When we can see a story, and when we can frame this story within a network of alternative fictions, we may feel less threatened by its otherness. For example, when Oscar Wilde tells us that "The first duty in life is to assume a pose", we may find his words incommensurable with our own experience, and may reject his statement as false. If we understand Wilde's background - his fiction - and can see his position, then we may be less tempted to reject his statement on the grounds of its truth. For Wilde, the idea of the pose may have been an important one in giving meaning to life, and it may be that it could also mean something to us. Be if we take his truth as literal - as objective, as transcending the realms of subjective fiction - then we are forced into a corner, into either accepting his truth and modifying our own position accordingly, or rejecting it outright. If, on the other hand, we are able to relativise his truth, and to frame it within his position - and this position within a system of multiple positions - then our tight corner disappears. His truth can exist without threatening to annihilate ours.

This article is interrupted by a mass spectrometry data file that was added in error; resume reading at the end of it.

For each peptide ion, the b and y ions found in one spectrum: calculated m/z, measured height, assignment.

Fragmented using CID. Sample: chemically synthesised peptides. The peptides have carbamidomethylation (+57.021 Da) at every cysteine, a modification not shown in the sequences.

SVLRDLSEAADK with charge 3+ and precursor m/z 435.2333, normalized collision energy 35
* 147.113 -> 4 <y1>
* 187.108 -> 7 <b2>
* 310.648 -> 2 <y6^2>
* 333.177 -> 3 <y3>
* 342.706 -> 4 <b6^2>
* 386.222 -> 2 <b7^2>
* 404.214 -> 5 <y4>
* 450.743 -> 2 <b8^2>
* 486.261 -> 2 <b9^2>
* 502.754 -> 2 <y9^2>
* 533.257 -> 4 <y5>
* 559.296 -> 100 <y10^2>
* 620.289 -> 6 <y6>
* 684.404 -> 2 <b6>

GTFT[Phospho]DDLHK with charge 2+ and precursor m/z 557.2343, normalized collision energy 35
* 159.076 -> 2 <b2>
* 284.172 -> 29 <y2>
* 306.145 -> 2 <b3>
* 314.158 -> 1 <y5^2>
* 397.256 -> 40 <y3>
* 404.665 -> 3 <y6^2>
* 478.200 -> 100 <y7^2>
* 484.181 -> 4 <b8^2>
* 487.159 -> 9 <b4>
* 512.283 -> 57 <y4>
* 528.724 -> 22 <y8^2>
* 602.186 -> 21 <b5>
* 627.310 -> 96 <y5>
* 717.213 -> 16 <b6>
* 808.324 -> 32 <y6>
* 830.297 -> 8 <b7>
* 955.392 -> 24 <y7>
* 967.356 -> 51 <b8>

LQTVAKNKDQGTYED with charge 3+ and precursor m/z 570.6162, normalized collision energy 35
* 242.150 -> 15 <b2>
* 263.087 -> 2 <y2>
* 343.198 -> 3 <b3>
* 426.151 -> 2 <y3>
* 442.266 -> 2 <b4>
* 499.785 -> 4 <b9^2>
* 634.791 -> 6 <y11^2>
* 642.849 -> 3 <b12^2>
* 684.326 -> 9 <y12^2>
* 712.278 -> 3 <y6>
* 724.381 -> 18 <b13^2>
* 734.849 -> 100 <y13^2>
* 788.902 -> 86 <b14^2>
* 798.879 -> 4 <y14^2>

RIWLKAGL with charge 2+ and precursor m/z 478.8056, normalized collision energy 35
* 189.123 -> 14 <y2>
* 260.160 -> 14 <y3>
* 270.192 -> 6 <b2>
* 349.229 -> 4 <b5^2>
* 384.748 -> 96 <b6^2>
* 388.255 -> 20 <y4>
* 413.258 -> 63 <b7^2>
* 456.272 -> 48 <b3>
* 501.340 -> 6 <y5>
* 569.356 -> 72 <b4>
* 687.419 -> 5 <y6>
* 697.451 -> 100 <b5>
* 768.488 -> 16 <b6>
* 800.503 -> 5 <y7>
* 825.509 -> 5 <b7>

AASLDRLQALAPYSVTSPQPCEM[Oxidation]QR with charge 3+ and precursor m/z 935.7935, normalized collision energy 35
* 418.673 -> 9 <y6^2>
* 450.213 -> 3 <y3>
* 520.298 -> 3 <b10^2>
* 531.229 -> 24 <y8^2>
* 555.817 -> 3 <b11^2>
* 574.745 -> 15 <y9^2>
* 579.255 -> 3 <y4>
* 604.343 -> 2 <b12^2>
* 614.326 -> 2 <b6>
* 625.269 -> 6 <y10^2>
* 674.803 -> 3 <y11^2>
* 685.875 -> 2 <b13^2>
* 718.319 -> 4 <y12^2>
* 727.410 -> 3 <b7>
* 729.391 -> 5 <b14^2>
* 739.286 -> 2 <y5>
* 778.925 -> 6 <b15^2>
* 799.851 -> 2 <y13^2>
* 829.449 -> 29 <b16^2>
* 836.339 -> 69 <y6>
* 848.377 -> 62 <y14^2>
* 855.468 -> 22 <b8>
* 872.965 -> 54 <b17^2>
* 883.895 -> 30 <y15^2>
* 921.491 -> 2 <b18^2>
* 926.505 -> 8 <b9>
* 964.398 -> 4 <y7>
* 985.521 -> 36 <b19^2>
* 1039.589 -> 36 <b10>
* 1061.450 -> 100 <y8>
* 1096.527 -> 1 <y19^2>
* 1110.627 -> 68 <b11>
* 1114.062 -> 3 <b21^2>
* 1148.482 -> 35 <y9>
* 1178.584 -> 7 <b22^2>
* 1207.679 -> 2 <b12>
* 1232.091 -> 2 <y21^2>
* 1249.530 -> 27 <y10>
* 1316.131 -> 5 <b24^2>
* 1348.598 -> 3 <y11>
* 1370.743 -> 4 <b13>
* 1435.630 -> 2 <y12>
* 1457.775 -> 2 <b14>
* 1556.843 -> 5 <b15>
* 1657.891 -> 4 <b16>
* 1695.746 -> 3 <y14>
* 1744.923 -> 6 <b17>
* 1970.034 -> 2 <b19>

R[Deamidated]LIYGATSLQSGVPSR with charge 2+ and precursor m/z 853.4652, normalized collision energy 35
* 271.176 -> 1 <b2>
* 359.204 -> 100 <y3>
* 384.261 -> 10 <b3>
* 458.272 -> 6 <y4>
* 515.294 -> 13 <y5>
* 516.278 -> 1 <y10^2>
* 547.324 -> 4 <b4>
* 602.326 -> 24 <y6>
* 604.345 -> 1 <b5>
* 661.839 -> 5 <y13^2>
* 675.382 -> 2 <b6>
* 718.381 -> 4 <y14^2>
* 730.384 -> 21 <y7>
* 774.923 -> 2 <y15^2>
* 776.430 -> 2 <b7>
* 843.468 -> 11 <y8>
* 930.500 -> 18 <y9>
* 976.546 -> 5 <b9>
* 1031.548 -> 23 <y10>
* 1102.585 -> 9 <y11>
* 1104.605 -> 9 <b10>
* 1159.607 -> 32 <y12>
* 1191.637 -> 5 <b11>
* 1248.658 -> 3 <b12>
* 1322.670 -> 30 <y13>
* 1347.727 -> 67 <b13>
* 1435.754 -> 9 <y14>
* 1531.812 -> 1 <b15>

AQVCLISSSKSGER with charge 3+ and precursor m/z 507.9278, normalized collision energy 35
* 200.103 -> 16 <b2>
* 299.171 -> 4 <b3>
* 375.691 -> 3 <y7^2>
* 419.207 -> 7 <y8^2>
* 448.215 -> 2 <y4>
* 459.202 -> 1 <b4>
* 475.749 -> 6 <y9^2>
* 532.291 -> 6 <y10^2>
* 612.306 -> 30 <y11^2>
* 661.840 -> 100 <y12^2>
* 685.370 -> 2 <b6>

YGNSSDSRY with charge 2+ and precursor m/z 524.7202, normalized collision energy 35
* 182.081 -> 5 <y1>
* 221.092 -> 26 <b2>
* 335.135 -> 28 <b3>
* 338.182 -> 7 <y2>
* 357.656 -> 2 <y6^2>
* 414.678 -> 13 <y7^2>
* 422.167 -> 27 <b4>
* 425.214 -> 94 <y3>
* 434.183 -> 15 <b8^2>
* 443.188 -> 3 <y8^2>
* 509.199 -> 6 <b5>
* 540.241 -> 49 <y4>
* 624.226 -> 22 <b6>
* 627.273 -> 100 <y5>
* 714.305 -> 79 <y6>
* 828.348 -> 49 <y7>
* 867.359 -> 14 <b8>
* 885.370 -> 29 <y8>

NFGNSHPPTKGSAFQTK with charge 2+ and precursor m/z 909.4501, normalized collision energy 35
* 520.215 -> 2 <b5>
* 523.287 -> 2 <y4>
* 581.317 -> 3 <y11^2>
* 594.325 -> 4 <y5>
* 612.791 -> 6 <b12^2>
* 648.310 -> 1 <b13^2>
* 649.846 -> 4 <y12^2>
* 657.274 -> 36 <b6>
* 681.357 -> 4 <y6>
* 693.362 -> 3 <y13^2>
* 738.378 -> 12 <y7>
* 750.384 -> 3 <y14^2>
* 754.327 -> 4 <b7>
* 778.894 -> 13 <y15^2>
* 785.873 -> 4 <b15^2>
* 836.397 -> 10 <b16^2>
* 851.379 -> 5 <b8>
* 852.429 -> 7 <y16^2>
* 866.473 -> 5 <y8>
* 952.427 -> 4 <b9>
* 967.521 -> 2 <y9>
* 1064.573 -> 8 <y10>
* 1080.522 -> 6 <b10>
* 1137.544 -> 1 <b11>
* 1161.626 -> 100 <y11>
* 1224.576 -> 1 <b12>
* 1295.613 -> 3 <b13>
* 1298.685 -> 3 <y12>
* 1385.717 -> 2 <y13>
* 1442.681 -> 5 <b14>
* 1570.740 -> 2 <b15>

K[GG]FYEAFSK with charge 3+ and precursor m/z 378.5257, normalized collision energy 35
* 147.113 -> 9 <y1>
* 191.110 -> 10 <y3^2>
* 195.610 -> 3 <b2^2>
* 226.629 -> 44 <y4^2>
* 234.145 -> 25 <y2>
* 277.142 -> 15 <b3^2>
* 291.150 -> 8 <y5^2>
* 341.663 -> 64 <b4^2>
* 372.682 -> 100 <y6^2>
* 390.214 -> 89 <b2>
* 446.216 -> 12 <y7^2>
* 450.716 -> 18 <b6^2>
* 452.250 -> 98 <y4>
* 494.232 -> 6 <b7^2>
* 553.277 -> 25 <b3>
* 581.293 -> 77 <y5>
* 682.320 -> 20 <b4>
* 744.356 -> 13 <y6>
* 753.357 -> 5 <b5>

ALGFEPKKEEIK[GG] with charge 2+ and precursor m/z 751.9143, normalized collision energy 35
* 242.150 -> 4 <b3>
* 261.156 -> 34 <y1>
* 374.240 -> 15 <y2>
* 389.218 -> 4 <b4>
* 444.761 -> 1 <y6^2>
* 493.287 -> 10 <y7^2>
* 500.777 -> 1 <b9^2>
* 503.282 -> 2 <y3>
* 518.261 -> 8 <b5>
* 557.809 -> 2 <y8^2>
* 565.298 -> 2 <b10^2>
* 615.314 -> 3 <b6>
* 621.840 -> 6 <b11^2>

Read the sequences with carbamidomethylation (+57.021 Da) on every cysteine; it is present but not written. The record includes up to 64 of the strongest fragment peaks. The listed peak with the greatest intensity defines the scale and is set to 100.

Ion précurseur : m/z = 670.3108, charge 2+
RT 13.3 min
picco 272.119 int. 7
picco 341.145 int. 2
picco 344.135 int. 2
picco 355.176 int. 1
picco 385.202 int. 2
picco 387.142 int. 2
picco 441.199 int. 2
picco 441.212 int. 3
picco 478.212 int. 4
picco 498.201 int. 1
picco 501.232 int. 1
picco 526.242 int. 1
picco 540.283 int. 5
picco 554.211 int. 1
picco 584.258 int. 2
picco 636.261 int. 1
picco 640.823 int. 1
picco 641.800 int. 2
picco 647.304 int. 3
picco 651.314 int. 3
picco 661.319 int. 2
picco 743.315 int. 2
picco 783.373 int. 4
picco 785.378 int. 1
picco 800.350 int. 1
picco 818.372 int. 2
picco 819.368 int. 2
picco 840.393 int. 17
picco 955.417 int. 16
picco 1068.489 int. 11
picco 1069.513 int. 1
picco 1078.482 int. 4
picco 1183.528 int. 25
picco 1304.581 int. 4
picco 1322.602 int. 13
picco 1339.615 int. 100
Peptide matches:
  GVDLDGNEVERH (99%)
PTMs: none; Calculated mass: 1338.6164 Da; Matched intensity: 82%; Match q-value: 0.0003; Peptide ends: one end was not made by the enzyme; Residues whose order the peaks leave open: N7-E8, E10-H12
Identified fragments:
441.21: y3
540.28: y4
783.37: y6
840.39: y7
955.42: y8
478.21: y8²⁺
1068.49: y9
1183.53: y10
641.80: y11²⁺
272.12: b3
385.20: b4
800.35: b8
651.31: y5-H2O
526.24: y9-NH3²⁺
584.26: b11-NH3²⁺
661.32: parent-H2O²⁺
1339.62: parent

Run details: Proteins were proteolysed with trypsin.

Because it is no longer in the foreground, making claims to universality and thus threatening our own truth, we may feel more able to approach, and entertain, Wilde's idea; to visit his castle, look around, note the structure, the decor. To see his position, and to frame it within a landscape of alternative positions, is to allow it room to exist.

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1 Games People Play, p.42
Monotheism & Polytheism